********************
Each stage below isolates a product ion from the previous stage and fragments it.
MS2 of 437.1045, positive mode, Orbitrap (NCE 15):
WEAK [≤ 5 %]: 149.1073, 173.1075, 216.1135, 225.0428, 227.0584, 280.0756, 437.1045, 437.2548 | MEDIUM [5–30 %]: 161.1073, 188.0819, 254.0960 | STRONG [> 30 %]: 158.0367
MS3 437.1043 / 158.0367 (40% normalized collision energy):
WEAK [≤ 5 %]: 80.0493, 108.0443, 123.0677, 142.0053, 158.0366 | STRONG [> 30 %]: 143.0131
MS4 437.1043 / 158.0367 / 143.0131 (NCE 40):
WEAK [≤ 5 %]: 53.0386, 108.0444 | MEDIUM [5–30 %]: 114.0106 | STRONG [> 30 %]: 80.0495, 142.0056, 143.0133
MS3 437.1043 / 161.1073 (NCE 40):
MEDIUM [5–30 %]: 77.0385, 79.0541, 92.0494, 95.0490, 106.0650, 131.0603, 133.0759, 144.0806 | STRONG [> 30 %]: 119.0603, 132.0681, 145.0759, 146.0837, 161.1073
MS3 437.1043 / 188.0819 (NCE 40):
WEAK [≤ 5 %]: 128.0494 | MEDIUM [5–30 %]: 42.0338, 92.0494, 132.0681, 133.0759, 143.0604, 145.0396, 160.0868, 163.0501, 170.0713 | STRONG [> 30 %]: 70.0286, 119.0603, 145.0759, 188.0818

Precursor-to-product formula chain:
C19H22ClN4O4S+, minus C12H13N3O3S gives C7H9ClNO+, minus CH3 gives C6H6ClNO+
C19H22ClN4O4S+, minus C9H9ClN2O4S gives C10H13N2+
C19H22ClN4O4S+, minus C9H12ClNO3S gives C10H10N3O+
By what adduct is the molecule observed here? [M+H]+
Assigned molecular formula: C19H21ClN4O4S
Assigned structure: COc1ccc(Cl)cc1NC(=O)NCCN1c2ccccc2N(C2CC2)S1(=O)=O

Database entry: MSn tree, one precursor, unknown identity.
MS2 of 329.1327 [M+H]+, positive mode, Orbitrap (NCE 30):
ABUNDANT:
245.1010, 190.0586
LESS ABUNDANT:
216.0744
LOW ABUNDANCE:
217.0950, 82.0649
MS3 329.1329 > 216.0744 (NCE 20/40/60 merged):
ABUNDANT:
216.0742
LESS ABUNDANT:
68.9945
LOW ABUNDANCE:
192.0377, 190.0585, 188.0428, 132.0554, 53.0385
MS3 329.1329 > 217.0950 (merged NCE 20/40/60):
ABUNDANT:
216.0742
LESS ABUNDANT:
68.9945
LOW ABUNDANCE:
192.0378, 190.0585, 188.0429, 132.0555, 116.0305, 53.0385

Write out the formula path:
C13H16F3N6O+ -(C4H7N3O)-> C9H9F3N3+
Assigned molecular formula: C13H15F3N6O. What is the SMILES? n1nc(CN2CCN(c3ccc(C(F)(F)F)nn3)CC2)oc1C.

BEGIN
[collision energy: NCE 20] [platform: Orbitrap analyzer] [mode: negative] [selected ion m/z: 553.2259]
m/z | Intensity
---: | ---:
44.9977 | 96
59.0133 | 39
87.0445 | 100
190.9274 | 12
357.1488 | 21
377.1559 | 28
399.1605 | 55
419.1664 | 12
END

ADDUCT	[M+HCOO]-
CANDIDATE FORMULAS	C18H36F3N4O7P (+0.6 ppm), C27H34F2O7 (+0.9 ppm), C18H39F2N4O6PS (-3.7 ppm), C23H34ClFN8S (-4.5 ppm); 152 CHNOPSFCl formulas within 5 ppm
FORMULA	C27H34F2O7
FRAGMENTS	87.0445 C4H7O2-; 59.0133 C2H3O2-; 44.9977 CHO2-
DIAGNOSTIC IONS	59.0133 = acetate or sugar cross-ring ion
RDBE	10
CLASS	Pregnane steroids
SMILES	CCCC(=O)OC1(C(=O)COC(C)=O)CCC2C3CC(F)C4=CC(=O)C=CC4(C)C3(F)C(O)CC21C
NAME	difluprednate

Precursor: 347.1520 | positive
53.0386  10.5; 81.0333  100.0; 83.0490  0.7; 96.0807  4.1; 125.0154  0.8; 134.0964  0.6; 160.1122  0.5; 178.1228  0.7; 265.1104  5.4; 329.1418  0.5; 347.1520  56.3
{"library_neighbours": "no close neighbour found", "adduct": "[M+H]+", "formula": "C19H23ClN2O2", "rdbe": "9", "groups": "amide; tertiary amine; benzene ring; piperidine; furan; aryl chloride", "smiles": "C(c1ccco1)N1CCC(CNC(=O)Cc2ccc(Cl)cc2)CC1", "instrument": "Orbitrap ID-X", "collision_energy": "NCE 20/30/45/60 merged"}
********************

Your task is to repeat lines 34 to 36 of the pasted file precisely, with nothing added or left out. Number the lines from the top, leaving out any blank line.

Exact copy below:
MS3 329.1329 > 217.0950 (merged NCE 20/40/60):
ABUNDANT:
216.0742